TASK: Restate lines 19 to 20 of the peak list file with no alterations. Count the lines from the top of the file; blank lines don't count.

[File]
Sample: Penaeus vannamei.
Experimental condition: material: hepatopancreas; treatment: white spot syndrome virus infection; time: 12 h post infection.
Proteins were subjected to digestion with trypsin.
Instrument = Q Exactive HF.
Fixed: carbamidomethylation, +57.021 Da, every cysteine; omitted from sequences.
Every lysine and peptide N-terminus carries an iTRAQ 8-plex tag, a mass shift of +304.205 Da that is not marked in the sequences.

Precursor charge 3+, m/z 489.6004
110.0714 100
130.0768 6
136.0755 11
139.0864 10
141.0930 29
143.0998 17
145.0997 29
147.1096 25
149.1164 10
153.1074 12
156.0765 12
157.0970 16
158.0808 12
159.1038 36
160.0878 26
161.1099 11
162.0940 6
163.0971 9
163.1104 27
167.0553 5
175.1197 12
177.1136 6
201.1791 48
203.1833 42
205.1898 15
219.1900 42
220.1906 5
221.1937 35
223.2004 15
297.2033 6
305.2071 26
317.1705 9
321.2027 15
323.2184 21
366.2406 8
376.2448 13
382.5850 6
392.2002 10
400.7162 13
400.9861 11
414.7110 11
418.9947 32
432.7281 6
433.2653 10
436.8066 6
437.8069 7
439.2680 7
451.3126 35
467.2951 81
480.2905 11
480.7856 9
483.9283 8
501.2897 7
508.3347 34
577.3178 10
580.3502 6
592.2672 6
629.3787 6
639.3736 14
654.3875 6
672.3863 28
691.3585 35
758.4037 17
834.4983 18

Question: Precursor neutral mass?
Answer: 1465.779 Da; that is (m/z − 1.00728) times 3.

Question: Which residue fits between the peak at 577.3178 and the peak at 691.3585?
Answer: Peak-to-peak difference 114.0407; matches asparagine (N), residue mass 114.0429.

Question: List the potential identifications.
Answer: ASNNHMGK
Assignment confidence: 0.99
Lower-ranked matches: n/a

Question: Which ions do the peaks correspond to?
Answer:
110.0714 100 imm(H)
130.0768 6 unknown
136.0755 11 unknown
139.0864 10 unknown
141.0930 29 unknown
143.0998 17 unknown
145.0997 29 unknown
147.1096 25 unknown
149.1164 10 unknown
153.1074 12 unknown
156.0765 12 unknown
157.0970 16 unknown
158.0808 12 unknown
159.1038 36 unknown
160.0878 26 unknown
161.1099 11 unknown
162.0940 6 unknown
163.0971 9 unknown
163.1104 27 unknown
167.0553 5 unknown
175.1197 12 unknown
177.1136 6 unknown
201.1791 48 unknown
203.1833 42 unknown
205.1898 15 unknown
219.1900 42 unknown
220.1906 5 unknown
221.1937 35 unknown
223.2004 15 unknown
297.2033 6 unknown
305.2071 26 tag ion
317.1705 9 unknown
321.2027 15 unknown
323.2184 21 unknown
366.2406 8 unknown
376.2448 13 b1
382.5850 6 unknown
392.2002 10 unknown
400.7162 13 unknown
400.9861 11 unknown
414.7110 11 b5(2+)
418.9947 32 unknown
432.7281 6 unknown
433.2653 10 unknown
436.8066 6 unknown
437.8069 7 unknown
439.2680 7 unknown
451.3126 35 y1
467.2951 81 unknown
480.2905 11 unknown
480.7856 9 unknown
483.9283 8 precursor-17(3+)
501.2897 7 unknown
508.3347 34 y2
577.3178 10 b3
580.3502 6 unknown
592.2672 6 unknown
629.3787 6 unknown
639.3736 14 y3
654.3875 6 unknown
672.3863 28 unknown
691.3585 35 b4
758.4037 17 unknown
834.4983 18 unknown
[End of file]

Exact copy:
157.0970 16
158.0808 12